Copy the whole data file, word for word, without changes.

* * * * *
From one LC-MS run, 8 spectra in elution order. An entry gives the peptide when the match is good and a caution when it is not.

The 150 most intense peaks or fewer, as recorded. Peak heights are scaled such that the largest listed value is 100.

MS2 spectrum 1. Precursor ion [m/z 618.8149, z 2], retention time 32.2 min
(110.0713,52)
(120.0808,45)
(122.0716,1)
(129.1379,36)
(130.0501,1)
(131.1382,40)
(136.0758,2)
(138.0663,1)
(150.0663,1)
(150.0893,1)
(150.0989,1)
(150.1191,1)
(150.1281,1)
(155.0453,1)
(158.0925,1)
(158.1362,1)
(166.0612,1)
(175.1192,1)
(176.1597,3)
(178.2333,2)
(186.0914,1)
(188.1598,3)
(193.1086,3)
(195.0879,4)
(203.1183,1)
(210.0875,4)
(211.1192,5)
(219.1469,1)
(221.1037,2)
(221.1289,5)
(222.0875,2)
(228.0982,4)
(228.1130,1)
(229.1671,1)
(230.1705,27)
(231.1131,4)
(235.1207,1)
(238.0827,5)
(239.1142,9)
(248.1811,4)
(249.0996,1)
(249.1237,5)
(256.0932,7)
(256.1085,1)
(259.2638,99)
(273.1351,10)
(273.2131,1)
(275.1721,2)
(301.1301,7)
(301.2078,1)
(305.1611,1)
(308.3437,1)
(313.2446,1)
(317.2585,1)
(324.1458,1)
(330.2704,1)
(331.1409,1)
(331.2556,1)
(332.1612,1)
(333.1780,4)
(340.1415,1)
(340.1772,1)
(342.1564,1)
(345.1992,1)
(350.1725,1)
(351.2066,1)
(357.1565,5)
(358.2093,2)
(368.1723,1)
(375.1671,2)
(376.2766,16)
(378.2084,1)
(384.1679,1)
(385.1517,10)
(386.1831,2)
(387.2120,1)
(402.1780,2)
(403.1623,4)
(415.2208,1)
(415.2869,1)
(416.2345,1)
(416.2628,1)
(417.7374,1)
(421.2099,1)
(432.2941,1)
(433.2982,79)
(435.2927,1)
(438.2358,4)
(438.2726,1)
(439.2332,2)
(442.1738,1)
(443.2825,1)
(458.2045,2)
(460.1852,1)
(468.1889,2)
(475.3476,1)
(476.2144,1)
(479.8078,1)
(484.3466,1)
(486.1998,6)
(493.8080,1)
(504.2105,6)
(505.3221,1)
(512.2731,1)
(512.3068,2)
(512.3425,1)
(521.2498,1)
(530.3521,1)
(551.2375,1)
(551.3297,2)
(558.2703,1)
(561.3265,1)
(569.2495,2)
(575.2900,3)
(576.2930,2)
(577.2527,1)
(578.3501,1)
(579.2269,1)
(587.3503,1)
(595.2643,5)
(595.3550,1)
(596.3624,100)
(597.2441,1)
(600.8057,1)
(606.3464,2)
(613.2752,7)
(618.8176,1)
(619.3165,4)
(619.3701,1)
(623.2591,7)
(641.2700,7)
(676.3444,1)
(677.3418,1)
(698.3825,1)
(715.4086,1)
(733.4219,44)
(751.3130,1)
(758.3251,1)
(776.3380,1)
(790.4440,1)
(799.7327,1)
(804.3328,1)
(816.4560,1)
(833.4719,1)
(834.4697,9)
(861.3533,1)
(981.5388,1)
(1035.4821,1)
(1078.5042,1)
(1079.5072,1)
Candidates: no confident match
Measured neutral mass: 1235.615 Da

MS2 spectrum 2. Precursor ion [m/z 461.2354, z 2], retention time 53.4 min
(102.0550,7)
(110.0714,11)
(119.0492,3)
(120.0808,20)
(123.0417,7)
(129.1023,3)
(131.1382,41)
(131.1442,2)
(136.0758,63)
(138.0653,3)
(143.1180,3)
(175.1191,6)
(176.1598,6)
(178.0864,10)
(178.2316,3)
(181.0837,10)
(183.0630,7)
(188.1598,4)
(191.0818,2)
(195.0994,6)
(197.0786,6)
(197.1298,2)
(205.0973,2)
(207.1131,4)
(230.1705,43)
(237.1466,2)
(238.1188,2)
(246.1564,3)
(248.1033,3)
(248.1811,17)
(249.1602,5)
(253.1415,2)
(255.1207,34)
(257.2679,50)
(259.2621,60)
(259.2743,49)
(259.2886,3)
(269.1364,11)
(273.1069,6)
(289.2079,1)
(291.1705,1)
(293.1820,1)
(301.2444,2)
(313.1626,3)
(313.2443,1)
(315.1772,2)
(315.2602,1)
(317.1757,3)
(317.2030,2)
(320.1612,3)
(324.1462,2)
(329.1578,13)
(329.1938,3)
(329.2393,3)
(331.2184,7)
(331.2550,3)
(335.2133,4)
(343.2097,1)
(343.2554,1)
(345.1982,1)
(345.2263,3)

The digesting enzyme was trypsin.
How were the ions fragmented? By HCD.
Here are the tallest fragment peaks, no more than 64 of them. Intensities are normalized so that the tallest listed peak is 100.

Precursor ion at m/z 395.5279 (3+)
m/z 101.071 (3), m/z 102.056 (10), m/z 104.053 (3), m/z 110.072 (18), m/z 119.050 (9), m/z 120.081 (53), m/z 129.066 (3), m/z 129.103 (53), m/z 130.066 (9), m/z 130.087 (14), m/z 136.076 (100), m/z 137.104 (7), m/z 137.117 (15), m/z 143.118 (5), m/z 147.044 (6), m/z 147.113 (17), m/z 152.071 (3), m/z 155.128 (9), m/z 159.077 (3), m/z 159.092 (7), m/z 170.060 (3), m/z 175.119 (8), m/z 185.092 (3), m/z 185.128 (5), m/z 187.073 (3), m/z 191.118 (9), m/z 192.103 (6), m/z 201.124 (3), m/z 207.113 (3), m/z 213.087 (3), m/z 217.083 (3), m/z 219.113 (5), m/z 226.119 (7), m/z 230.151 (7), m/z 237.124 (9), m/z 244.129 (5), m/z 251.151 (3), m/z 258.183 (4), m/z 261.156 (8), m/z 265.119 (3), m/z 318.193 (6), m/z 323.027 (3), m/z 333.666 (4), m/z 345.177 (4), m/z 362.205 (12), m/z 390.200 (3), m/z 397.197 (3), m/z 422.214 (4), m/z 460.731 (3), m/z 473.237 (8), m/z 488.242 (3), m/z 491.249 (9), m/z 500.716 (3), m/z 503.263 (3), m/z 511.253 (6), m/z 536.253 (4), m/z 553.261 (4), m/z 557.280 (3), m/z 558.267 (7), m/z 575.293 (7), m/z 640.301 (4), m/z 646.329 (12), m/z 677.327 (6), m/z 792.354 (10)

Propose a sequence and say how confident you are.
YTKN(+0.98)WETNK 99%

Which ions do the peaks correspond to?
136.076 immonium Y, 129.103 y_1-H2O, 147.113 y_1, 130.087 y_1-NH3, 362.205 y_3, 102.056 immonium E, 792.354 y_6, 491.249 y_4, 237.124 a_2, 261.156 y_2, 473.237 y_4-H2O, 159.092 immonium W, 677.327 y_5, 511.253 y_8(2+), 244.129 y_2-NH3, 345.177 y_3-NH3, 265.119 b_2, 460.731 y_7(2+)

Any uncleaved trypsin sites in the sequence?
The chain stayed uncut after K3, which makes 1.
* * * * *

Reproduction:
From one LC-MS run, 8 spectra in elution order. An entry gives the peptide when the match is good and a caution when it is not.

The 150 most intense peaks or fewer, as recorded. Peak heights are scaled such that the largest listed value is 100.

MS2 spectrum 1. Precursor ion [m/z 618.8149, z 2], retention time 32.2 min
(110.0713,52)
(120.0808,45)
(122.0716,1)
(129.1379,36)
(130.0501,1)
(131.1382,40)
(136.0758,2)
(138.0663,1)
(150.0663,1)
(150.0893,1)
(150.0989,1)
(150.1191,1)
(150.1281,1)
(155.0453,1)
(158.0925,1)
(158.1362,1)
(166.0612,1)
(175.1192,1)
(176.1597,3)
(178.2333,2)
(186.0914,1)
(188.1598,3)
(193.1086,3)
(195.0879,4)
(203.1183,1)
(210.0875,4)
(211.1192,5)
(219.1469,1)
(221.1037,2)
(221.1289,5)
(222.0875,2)
(228.0982,4)
(228.1130,1)
(229.1671,1)
(230.1705,27)
(231.1131,4)
(235.1207,1)
(238.0827,5)
(239.1142,9)
(248.1811,4)
(249.0996,1)
(249.1237,5)
(256.0932,7)
(256.1085,1)
(259.2638,99)
(273.1351,10)
(273.2131,1)
(275.1721,2)
(301.1301,7)
(301.2078,1)
(305.1611,1)
(308.3437,1)
(313.2446,1)
(317.2585,1)
(324.1458,1)
(330.2704,1)
(331.1409,1)
(331.2556,1)
(332.1612,1)
(333.1780,4)
(340.1415,1)
(340.1772,1)
(342.1564,1)
(345.1992,1)
(350.1725,1)
(351.2066,1)
(357.1565,5)
(358.2093,2)
(368.1723,1)
(375.1671,2)
(376.2766,16)
(378.2084,1)
(384.1679,1)
(385.1517,10)
(386.1831,2)
(387.2120,1)
(402.1780,2)
(403.1623,4)
(415.2208,1)
(415.2869,1)
(416.2345,1)
(416.2628,1)
(417.7374,1)
(421.2099,1)
(432.2941,1)
(433.2982,79)
(435.2927,1)
(438.2358,4)
(438.2726,1)
(439.2332,2)
(442.1738,1)
(443.2825,1)
(458.2045,2)
(460.1852,1)
(468.1889,2)
(475.3476,1)
(476.2144,1)
(479.8078,1)
(484.3466,1)
(486.1998,6)
(493.8080,1)
(504.2105,6)
(505.3221,1)
(512.2731,1)
(512.3068,2)
(512.3425,1)
(521.2498,1)
(530.3521,1)
(551.2375,1)
(551.3297,2)
(558.2703,1)
(561.3265,1)
(569.2495,2)
(575.2900,3)
(576.2930,2)
(577.2527,1)
(578.3501,1)
(579.2269,1)
(587.3503,1)
(595.2643,5)
(595.3550,1)
(596.3624,100)
(597.2441,1)
(600.8057,1)
(606.3464,2)
(613.2752,7)
(618.8176,1)
(619.3165,4)
(619.3701,1)
(623.2591,7)
(641.2700,7)
(676.3444,1)
(677.3418,1)
(698.3825,1)
(715.4086,1)
(733.4219,44)
(751.3130,1)
(758.3251,1)
(776.3380,1)
(790.4440,1)
(799.7327,1)
(804.3328,1)
(816.4560,1)
(833.4719,1)
(834.4697,9)
(861.3533,1)
(981.5388,1)
(1035.4821,1)
(1078.5042,1)
(1079.5072,1)
Candidates: no confident match
Measured neutral mass: 1235.615 Da

MS2 spectrum 2. Precursor ion [m/z 461.2354, z 2], retention time 53.4 min
(102.0550,7)
(110.0714,11)
(119.0492,3)
(120.0808,20)
(123.0417,7)
(129.1023,3)
(131.1382,41)
(131.1442,2)
(136.0758,63)
(138.0653,3)
(143.1180,3)
(175.1191,6)
(176.1598,6)
(178.0864,10)
(178.2316,3)
(181.0837,10)
(183.0630,7)
(188.1598,4)
(191.0818,2)
(195.0994,6)
(197.0786,6)
(197.1298,2)
(205.0973,2)
(207.1131,4)
(230.1705,43)
(237.1466,2)
(238.1188,2)
(246.1564,3)
(248.1033,3)
(248.1811,17)
(249.1602,5)
(253.1415,2)
(255.1207,34)
(257.2679,50)
(259.2621,60)
(259.2743,49)
(259.2886,3)
(269.1364,11)
(273.1069,6)
(289.2079,1)
(291.1705,1)
(293.1820,1)
(301.2444,2)
(313.1626,3)
(313.2443,1)
(315.1772,2)
(315.2602,1)
(317.1757,3)
(317.2030,2)
(320.1612,3)
(324.1462,2)
(329.1578,13)
(329.1938,3)
(329.2393,3)
(331.2184,7)
(331.2550,3)
(335.2133,4)
(343.2097,1)
(343.2554,1)
(345.1982,1)
(345.2263,3)

The digesting enzyme was trypsin.
How were the ions fragmented? By HCD.
Here are the tallest fragment peaks, no more than 64 of them. Intensities are normalized so that the tallest listed peak is 100.

Precursor ion at m/z 395.5279 (3+)
m/z 101.071 (3), m/z 102.056 (10), m/z 104.053 (3), m/z 110.072 (18), m/z 119.050 (9), m/z 120.081 (53), m/z 129.066 (3), m/z 129.103 (53), m/z 130.066 (9), m/z 130.087 (14), m/z 136.076 (100), m/z 137.104 (7), m/z 137.117 (15), m/z 143.118 (5), m/z 147.044 (6), m/z 147.113 (17), m/z 152.071 (3), m/z 155.128 (9), m/z 159.077 (3), m/z 159.092 (7), m/z 170.060 (3), m/z 175.119 (8), m/z 185.092 (3), m/z 185.128 (5), m/z 187.073 (3), m/z 191.118 (9), m/z 192.103 (6), m/z 201.124 (3), m/z 207.113 (3), m/z 213.087 (3), m/z 217.083 (3), m/z 219.113 (5), m/z 226.119 (7), m/z 230.151 (7), m/z 237.124 (9), m/z 244.129 (5), m/z 251.151 (3), m/z 258.183 (4), m/z 261.156 (8), m/z 265.119 (3), m/z 318.193 (6), m/z 323.027 (3), m/z 333.666 (4), m/z 345.177 (4), m/z 362.205 (12), m/z 390.200 (3), m/z 397.197 (3), m/z 422.214 (4), m/z 460.731 (3), m/z 473.237 (8), m/z 488.242 (3), m/z 491.249 (9), m/z 500.716 (3), m/z 503.263 (3), m/z 511.253 (6), m/z 536.253 (4), m/z 553.261 (4), m/z 557.280 (3), m/z 558.267 (7), m/z 575.293 (7), m/z 640.301 (4), m/z 646.329 (12), m/z 677.327 (6), m/z 792.354 (10)

Propose a sequence and say how confident you are.
YTKN(+0.98)WETNK 99%

Which ions do the peaks correspond to?
136.076 immonium Y, 129.103 y_1-H2O, 147.113 y_1, 130.087 y_1-NH3, 362.205 y_3, 102.056 immonium E, 792.354 y_6, 491.249 y_4, 237.124 a_2, 261.156 y_2, 473.237 y_4-H2O, 159.092 immonium W, 677.327 y_5, 511.253 y_8(2+), 244.129 y_2-NH3, 345.177 y_3-NH3, 265.119 b_2, 460.731 y_7(2+)

Any uncleaved trypsin sites in the sequence?
The chain stayed uncut after K3, which makes 1.